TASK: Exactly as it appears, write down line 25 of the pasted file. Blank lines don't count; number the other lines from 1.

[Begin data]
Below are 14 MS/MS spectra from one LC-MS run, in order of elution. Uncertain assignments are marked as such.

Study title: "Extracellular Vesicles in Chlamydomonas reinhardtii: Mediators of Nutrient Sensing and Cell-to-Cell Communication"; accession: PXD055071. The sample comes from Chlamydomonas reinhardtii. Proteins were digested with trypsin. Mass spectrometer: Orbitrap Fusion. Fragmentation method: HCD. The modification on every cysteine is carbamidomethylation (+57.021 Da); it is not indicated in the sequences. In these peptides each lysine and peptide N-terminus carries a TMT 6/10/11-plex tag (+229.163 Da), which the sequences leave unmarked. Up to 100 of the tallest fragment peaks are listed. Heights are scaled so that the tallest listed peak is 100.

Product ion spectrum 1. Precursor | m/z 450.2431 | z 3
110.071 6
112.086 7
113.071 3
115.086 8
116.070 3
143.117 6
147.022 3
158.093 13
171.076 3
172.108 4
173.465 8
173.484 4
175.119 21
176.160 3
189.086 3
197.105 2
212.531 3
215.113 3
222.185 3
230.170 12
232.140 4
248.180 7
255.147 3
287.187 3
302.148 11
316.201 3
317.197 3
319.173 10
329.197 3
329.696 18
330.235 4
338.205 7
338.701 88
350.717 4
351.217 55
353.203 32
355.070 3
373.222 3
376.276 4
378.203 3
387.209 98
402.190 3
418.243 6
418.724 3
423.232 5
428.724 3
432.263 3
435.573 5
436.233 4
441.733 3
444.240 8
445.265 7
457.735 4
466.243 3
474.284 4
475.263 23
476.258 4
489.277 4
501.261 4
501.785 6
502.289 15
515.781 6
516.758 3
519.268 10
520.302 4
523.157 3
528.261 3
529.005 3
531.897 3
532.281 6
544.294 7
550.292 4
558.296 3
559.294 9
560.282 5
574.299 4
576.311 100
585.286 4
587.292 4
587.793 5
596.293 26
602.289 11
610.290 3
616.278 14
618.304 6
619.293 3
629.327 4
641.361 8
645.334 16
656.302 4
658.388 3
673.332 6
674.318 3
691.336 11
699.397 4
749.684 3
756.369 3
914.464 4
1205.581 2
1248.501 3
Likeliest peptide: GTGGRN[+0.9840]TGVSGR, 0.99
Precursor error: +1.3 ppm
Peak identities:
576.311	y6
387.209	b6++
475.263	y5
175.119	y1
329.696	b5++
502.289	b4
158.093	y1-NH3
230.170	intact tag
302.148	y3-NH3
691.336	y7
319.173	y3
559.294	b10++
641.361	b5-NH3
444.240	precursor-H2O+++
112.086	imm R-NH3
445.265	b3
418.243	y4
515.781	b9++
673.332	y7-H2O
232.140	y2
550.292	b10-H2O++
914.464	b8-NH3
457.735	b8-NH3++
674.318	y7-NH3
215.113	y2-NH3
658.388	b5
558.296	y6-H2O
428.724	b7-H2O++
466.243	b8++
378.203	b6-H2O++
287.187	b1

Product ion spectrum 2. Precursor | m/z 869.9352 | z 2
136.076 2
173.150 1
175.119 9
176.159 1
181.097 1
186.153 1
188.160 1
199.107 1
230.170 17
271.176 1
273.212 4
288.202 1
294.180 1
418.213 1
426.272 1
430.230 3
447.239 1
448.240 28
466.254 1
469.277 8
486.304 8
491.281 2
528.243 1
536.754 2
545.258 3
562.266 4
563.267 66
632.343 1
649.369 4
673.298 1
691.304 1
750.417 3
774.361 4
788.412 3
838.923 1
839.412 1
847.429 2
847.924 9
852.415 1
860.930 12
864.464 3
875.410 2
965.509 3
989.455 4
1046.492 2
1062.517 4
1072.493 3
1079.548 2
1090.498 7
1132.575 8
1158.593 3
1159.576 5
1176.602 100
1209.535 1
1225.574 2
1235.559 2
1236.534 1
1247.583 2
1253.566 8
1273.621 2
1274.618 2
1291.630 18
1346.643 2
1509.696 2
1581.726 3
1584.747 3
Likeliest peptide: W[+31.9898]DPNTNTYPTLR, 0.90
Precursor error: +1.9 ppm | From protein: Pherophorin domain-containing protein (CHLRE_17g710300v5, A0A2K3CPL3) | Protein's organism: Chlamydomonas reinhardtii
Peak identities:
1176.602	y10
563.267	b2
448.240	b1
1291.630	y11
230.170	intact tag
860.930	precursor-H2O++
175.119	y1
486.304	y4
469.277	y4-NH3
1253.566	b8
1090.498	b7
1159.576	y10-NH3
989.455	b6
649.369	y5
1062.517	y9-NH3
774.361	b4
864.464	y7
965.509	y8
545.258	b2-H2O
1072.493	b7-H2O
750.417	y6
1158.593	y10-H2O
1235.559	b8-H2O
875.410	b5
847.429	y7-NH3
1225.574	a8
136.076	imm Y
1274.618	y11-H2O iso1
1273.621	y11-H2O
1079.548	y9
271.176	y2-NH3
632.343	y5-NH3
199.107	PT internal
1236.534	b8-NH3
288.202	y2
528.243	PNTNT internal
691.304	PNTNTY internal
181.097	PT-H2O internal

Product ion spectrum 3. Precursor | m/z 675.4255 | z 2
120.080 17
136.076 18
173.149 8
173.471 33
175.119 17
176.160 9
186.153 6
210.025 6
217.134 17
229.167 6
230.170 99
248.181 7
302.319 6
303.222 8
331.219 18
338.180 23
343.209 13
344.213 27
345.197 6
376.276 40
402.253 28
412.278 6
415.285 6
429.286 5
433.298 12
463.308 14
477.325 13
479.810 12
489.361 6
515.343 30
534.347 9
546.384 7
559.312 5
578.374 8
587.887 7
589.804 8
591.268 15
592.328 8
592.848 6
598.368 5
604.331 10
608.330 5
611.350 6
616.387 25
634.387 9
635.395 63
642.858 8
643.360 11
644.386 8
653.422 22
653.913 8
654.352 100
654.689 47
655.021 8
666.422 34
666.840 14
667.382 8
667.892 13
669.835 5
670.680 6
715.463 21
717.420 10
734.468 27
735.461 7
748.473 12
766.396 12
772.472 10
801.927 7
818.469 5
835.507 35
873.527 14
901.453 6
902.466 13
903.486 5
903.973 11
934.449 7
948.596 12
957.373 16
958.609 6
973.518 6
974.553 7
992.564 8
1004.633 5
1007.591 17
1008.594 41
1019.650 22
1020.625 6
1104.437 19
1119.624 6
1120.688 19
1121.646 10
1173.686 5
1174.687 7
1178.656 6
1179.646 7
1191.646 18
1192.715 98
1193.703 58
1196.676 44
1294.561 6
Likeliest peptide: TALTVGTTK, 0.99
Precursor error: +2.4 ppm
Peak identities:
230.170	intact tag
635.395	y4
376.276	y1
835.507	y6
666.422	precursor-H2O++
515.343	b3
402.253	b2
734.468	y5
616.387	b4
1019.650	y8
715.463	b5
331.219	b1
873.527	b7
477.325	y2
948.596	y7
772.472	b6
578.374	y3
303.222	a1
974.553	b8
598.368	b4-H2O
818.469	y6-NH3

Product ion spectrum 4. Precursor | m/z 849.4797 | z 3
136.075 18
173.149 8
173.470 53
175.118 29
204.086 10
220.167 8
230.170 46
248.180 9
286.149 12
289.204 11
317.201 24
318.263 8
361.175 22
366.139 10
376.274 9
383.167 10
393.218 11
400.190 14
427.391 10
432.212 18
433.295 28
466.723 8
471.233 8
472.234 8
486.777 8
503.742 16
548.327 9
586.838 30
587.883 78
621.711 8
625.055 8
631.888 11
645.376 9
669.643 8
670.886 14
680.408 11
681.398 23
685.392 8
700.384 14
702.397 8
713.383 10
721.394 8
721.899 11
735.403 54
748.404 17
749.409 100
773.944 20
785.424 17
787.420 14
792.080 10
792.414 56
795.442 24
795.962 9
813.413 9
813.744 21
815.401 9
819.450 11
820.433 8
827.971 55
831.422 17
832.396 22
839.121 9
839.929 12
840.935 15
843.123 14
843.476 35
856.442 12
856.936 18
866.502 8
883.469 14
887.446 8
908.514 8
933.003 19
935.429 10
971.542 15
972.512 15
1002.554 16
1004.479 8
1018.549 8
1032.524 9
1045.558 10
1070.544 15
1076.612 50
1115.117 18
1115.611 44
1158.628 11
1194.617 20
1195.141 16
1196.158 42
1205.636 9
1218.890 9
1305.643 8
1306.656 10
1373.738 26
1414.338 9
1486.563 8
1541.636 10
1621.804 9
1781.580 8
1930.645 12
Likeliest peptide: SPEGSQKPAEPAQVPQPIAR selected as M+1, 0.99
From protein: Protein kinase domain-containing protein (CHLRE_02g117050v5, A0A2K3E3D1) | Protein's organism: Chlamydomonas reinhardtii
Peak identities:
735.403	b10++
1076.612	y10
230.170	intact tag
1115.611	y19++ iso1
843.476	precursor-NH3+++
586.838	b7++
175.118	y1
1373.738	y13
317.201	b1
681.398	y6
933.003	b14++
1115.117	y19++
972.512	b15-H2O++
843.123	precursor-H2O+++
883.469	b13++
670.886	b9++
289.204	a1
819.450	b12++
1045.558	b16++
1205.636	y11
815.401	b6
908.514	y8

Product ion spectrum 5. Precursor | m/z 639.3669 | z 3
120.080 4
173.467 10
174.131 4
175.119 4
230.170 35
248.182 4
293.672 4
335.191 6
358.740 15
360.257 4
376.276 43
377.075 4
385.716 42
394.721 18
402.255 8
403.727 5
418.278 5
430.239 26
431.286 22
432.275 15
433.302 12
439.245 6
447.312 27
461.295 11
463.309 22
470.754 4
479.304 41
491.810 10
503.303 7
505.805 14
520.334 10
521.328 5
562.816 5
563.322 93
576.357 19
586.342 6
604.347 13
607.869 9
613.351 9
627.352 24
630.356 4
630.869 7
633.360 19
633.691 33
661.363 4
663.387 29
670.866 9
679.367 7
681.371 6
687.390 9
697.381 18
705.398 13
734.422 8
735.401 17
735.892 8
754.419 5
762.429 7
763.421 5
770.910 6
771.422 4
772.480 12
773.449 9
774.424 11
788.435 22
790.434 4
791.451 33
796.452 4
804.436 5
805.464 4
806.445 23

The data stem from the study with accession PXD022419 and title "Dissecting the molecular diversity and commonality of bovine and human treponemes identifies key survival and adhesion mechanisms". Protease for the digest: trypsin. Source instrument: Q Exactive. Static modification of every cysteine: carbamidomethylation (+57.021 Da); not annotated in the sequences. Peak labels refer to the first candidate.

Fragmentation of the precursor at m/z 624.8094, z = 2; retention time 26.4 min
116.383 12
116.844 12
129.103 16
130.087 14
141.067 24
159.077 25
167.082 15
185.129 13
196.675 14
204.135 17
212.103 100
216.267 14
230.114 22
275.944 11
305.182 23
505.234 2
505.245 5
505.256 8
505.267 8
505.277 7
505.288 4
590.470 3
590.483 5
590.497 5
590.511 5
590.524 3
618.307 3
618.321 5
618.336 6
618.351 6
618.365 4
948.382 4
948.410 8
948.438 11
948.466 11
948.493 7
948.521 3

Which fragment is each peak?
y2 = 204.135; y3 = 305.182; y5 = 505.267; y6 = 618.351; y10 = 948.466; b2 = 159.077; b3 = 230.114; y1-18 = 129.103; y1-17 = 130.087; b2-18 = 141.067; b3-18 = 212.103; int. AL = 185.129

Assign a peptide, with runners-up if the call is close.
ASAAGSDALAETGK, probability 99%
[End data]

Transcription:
248.180 7